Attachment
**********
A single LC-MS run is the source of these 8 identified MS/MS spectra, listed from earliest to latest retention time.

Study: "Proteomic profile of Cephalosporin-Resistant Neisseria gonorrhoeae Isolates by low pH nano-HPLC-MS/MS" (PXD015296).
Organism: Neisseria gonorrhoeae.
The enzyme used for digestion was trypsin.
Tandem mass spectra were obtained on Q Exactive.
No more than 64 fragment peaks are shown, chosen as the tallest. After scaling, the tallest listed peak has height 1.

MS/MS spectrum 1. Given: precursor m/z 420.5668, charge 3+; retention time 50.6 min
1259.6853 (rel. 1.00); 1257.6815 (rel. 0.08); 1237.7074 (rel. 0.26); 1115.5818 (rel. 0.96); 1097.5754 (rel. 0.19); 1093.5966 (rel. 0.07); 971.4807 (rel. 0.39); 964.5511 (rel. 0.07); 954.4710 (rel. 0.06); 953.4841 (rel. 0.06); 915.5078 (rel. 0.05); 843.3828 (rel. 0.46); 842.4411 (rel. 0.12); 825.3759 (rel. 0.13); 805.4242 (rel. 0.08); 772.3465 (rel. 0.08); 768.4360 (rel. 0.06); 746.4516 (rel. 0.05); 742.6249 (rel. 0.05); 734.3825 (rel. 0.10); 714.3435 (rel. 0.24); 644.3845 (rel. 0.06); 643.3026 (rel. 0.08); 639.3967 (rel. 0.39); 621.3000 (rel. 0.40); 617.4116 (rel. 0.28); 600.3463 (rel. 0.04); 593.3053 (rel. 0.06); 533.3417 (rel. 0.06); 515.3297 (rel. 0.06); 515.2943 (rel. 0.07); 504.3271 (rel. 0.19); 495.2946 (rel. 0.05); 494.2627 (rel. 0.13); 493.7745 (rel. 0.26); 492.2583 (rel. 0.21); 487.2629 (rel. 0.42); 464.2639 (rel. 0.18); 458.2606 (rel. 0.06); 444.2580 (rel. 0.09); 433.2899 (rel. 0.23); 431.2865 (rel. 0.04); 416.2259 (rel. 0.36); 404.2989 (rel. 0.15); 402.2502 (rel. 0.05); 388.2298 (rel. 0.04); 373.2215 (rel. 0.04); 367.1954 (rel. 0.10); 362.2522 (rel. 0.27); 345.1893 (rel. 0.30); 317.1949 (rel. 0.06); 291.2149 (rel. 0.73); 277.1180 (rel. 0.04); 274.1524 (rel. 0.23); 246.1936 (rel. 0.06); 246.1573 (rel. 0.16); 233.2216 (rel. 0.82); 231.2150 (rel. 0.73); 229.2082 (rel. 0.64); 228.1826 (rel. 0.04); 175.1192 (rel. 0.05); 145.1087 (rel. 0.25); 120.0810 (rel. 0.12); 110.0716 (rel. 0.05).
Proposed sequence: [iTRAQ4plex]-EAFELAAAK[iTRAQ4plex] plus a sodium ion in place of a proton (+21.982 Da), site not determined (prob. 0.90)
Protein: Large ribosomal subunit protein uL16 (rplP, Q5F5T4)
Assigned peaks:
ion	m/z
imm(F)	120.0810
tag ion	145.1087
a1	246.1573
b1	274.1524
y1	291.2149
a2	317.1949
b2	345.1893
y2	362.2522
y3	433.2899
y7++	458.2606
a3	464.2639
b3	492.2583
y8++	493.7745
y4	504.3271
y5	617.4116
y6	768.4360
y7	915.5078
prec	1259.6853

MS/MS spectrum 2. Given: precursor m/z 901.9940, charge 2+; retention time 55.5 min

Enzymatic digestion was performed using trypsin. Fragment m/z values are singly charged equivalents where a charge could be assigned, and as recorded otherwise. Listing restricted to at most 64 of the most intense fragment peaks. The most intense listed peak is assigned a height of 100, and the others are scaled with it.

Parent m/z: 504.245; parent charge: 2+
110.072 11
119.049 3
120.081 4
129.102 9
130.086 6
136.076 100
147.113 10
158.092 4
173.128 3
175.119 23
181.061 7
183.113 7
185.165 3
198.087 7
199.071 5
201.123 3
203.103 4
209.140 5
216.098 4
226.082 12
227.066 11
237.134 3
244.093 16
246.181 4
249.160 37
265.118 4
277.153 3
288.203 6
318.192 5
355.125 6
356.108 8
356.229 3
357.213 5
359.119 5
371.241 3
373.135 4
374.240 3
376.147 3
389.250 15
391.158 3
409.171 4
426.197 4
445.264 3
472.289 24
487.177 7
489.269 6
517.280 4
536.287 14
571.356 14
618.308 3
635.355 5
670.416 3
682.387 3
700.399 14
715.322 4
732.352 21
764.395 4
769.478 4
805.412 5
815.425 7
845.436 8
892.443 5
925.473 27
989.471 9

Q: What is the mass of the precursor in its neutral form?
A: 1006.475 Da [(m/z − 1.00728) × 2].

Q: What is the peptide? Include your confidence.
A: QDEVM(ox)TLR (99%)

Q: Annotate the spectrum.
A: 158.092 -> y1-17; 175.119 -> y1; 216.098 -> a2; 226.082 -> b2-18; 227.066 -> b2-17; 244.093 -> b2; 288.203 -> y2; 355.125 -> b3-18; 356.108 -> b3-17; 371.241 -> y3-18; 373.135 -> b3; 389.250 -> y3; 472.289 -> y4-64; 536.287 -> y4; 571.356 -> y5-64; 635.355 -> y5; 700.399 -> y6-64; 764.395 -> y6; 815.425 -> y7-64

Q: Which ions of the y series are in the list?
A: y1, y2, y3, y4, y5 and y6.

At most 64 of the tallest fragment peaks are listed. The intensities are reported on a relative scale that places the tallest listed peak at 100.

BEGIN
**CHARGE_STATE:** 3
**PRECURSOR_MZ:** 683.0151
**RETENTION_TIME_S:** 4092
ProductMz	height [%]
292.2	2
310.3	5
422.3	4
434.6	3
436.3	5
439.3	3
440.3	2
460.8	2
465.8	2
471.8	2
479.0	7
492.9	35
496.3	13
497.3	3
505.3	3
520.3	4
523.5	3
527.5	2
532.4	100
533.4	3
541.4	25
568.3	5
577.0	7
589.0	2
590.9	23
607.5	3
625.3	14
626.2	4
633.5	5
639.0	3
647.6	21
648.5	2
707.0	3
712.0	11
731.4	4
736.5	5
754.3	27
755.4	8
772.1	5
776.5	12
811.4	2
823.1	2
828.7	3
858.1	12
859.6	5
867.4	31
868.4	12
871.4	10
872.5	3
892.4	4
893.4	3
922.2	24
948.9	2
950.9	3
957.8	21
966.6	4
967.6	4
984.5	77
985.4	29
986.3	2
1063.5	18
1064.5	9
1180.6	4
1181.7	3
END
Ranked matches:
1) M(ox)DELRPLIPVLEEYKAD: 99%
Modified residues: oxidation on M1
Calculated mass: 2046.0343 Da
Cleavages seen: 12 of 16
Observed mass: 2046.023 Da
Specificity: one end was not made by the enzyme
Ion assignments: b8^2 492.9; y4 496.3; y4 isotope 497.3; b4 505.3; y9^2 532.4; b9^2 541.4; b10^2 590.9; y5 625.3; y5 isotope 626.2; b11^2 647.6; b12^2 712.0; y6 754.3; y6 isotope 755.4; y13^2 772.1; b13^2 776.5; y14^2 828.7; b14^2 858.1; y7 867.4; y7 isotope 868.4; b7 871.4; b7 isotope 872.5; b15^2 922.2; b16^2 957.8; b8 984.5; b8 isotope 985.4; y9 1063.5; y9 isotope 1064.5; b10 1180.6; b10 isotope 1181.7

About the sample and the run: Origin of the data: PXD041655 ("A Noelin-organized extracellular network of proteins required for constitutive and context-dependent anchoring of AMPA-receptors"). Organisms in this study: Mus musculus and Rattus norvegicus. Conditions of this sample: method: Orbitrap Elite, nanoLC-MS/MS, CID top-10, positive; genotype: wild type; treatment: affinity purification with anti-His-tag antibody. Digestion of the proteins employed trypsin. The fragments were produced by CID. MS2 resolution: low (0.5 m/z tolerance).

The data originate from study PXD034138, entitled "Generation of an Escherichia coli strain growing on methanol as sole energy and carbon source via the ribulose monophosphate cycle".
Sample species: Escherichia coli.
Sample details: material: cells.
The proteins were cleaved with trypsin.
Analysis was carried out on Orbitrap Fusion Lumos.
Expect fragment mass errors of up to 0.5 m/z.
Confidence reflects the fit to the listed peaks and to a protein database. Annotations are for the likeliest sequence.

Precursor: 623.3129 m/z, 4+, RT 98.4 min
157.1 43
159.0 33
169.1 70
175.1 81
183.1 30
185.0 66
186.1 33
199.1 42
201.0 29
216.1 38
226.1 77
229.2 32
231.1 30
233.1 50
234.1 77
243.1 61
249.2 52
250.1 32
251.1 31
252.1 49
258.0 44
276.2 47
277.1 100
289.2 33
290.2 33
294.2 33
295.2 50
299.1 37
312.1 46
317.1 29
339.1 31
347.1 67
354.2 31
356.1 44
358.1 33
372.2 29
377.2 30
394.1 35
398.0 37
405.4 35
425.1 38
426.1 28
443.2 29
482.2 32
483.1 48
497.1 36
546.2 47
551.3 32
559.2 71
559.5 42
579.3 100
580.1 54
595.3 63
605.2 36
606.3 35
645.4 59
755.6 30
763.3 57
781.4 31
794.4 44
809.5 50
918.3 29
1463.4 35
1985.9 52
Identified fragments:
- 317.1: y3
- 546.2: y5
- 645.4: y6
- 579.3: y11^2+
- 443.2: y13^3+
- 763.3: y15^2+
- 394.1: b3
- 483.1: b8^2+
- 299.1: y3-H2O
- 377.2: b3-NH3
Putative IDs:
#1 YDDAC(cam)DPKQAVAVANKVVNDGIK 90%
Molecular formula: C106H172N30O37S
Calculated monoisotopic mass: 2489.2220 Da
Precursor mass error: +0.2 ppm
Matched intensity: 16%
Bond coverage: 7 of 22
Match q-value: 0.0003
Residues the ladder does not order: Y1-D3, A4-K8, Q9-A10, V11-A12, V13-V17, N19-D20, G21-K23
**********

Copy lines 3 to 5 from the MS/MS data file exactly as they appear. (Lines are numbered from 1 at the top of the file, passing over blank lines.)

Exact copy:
Organism: Neisseria gonorrhoeae.
The enzyme used for digestion was trypsin.
Tandem mass spectra were obtained on Q Exactive.